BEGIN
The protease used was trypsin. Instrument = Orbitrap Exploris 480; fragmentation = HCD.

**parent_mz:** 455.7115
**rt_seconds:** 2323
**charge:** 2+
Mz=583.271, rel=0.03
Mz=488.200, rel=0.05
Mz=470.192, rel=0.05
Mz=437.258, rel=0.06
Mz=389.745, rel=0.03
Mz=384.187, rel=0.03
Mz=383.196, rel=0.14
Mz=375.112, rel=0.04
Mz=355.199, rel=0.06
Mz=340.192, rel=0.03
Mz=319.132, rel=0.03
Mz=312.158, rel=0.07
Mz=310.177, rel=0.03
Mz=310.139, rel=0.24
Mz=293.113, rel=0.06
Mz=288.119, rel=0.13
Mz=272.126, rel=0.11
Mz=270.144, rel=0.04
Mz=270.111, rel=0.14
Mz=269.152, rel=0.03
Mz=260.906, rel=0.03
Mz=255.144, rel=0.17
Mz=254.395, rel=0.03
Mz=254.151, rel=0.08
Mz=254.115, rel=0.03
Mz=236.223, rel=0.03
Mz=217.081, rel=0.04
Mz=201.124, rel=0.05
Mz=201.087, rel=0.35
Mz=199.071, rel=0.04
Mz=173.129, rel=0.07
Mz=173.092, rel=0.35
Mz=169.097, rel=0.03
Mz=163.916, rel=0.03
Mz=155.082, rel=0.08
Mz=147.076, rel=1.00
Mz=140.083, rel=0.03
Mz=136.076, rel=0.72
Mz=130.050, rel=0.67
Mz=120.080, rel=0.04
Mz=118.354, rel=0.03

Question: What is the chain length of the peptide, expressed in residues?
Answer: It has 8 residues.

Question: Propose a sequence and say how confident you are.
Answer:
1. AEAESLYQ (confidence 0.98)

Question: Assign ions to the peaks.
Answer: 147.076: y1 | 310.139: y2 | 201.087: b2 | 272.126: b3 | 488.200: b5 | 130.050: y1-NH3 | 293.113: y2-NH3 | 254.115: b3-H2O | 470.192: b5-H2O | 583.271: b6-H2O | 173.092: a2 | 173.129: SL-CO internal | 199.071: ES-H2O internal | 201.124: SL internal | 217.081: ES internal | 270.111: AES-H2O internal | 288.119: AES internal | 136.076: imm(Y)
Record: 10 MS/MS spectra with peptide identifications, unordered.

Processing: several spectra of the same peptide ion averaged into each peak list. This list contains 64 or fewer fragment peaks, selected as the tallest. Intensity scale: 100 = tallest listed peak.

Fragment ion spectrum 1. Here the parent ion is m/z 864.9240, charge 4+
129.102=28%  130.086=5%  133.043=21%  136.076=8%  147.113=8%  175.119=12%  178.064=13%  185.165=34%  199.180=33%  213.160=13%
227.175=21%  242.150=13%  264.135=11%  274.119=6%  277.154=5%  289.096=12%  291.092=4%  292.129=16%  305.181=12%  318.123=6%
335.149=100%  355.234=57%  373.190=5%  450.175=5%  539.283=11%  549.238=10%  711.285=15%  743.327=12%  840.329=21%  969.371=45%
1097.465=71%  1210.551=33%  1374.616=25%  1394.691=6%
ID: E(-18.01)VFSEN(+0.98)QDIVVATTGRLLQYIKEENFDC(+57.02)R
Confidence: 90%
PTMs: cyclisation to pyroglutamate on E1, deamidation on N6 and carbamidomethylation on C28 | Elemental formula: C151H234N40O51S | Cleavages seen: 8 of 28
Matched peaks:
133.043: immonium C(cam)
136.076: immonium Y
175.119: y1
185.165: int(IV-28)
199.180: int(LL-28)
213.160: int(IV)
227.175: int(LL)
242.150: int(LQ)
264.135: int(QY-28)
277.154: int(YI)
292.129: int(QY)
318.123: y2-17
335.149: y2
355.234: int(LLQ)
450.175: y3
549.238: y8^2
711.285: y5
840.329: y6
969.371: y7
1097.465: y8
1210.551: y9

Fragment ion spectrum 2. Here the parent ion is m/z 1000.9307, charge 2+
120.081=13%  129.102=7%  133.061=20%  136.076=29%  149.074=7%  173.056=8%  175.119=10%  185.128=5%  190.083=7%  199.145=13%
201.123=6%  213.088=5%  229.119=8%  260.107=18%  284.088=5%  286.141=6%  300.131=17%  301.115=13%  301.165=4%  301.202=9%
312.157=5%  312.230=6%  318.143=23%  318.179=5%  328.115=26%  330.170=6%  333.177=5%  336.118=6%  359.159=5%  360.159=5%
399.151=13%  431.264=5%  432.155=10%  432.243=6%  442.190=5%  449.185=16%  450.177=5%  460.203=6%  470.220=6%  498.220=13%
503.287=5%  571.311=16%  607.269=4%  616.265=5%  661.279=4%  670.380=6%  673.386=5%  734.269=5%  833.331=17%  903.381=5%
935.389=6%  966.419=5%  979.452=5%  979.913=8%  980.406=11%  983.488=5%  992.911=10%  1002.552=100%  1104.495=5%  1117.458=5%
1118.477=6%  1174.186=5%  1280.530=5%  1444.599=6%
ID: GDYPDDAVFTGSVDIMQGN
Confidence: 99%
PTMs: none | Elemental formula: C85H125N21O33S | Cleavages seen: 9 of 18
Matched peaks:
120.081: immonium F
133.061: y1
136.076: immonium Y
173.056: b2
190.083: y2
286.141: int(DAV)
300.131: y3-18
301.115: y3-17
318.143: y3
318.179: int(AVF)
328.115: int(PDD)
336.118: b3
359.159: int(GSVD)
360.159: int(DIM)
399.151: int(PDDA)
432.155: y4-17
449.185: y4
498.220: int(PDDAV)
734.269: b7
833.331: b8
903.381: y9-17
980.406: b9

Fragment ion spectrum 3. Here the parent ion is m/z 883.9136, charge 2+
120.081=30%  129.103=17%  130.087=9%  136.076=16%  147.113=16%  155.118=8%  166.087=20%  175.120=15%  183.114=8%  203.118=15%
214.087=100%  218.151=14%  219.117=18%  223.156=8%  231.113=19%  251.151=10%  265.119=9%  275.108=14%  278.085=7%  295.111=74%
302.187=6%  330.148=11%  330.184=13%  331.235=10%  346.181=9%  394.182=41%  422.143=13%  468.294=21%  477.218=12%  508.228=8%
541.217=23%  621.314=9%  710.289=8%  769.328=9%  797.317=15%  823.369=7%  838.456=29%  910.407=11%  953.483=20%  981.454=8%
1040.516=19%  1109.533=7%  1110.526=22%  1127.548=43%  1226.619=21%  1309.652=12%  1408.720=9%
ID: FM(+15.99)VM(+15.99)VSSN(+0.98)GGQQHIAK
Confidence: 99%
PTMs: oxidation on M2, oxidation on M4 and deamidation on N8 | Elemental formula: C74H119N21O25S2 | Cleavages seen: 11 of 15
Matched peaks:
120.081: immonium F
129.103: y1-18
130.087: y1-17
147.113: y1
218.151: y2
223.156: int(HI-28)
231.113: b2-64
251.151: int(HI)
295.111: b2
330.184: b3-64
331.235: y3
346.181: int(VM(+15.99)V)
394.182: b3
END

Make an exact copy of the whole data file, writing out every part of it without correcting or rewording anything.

The protease used was trypsin. Instrument = Orbitrap Exploris 480; fragmentation = HCD.

**parent_mz:** 455.7115
**rt_seconds:** 2323
**charge:** 2+
Mz=583.271, rel=0.03
Mz=488.200, rel=0.05
Mz=470.192, rel=0.05
Mz=437.258, rel=0.06
Mz=389.745, rel=0.03
Mz=384.187, rel=0.03
Mz=383.196, rel=0.14
Mz=375.112, rel=0.04
Mz=355.199, rel=0.06
Mz=340.192, rel=0.03
Mz=319.132, rel=0.03
Mz=312.158, rel=0.07
Mz=310.177, rel=0.03
Mz=310.139, rel=0.24
Mz=293.113, rel=0.06
Mz=288.119, rel=0.13
Mz=272.126, rel=0.11
Mz=270.144, rel=0.04
Mz=270.111, rel=0.14
Mz=269.152, rel=0.03
Mz=260.906, rel=0.03
Mz=255.144, rel=0.17
Mz=254.395, rel=0.03
Mz=254.151, rel=0.08
Mz=254.115, rel=0.03
Mz=236.223, rel=0.03
Mz=217.081, rel=0.04
Mz=201.124, rel=0.05
Mz=201.087, rel=0.35
Mz=199.071, rel=0.04
Mz=173.129, rel=0.07
Mz=173.092, rel=0.35
Mz=169.097, rel=0.03
Mz=163.916, rel=0.03
Mz=155.082, rel=0.08
Mz=147.076, rel=1.00
Mz=140.083, rel=0.03
Mz=136.076, rel=0.72
Mz=130.050, rel=0.67
Mz=120.080, rel=0.04
Mz=118.354, rel=0.03

Question: What is the chain length of the peptide, expressed in residues?
Answer: It has 8 residues.

Question: Propose a sequence and say how confident you are.
Answer:
1. AEAESLYQ (confidence 0.98)

Question: Assign ions to the peaks.
Answer: 147.076: y1 | 310.139: y2 | 201.087: b2 | 272.126: b3 | 488.200: b5 | 130.050: y1-NH3 | 293.113: y2-NH3 | 254.115: b3-H2O | 470.192: b5-H2O | 583.271: b6-H2O | 173.092: a2 | 173.129: SL-CO internal | 199.071: ES-H2O internal | 201.124: SL internal | 217.081: ES internal | 270.111: AES-H2O internal | 288.119: AES internal | 136.076: imm(Y)
Record: 10 MS/MS spectra with peptide identifications, unordered.

Processing: several spectra of the same peptide ion averaged into each peak list. This list contains 64 or fewer fragment peaks, selected as the tallest. Intensity scale: 100 = tallest listed peak.

Fragment ion spectrum 1. Here the parent ion is m/z 864.9240, charge 4+
129.102=28%  130.086=5%  133.043=21%  136.076=8%  147.113=8%  175.119=12%  178.064=13%  185.165=34%  199.180=33%  213.160=13%
227.175=21%  242.150=13%  264.135=11%  274.119=6%  277.154=5%  289.096=12%  291.092=4%  292.129=16%  305.181=12%  318.123=6%
335.149=100%  355.234=57%  373.190=5%  450.175=5%  539.283=11%  549.238=10%  711.285=15%  743.327=12%  840.329=21%  969.371=45%
1097.465=71%  1210.551=33%  1374.616=25%  1394.691=6%
ID: E(-18.01)VFSEN(+0.98)QDIVVATTGRLLQYIKEENFDC(+57.02)R
Confidence: 90%
PTMs: cyclisation to pyroglutamate on E1, deamidation on N6 and carbamidomethylation on C28 | Elemental formula: C151H234N40O51S | Cleavages seen: 8 of 28
Matched peaks:
133.043: immonium C(cam)
136.076: immonium Y
175.119: y1
185.165: int(IV-28)
199.180: int(LL-28)
213.160: int(IV)
227.175: int(LL)
242.150: int(LQ)
264.135: int(QY-28)
277.154: int(YI)
292.129: int(QY)
318.123: y2-17
335.149: y2
355.234: int(LLQ)
450.175: y3
549.238: y8^2
711.285: y5
840.329: y6
969.371: y7
1097.465: y8
1210.551: y9

Fragment ion spectrum 2. Here the parent ion is m/z 1000.9307, charge 2+
120.081=13%  129.102=7%  133.061=20%  136.076=29%  149.074=7%  173.056=8%  175.119=10%  185.128=5%  190.083=7%  199.145=13%
201.123=6%  213.088=5%  229.119=8%  260.107=18%  284.088=5%  286.141=6%  300.131=17%  301.115=13%  301.165=4%  301.202=9%
312.157=5%  312.230=6%  318.143=23%  318.179=5%  328.115=26%  330.170=6%  333.177=5%  336.118=6%  359.159=5%  360.159=5%
399.151=13%  431.264=5%  432.155=10%  432.243=6%  442.190=5%  449.185=16%  450.177=5%  460.203=6%  470.220=6%  498.220=13%
503.287=5%  571.311=16%  607.269=4%  616.265=5%  661.279=4%  670.380=6%  673.386=5%  734.269=5%  833.331=17%  903.381=5%
935.389=6%  966.419=5%  979.452=5%  979.913=8%  980.406=11%  983.488=5%  992.911=10%  1002.552=100%  1104.495=5%  1117.458=5%
1118.477=6%  1174.186=5%  1280.530=5%  1444.599=6%
ID: GDYPDDAVFTGSVDIMQGN
Confidence: 99%
PTMs: none | Elemental formula: C85H125N21O33S | Cleavages seen: 9 of 18
Matched peaks:
120.081: immonium F
133.061: y1
136.076: immonium Y
173.056: b2
190.083: y2
286.141: int(DAV)
300.131: y3-18
301.115: y3-17
318.143: y3
318.179: int(AVF)
328.115: int(PDD)
336.118: b3
359.159: int(GSVD)
360.159: int(DIM)
399.151: int(PDDA)
432.155: y4-17
449.185: y4
498.220: int(PDDAV)
734.269: b7
833.331: b8
903.381: y9-17
980.406: b9

Fragment ion spectrum 3. Here the parent ion is m/z 883.9136, charge 2+
120.081=30%  129.103=17%  130.087=9%  136.076=16%  147.113=16%  155.118=8%  166.087=20%  175.120=15%  183.114=8%  203.118=15%
214.087=100%  218.151=14%  219.117=18%  223.156=8%  231.113=19%  251.151=10%  265.119=9%  275.108=14%  278.085=7%  295.111=74%
302.187=6%  330.148=11%  330.184=13%  331.235=10%  346.181=9%  394.182=41%  422.143=13%  468.294=21%  477.218=12%  508.228=8%
541.217=23%  621.314=9%  710.289=8%  769.328=9%  797.317=15%  823.369=7%  838.456=29%  910.407=11%  953.483=20%  981.454=8%
1040.516=19%  1109.533=7%  1110.526=22%  1127.548=43%  1226.619=21%  1309.652=12%  1408.720=9%
ID: FM(+15.99)VM(+15.99)VSSN(+0.98)GGQQHIAK
Confidence: 99%
PTMs: oxidation on M2, oxidation on M4 and deamidation on N8 | Elemental formula: C74H119N21O25S2 | Cleavages seen: 11 of 15
Matched peaks:
120.081: immonium F
129.103: y1-18
130.087: y1-17
147.113: y1
218.151: y2
223.156: int(HI-28)
231.113: b2-64
251.151: int(HI)
295.111: b2
330.184: b3-64
331.235: y3
346.181: int(VM(+15.99)V)
394.182: b3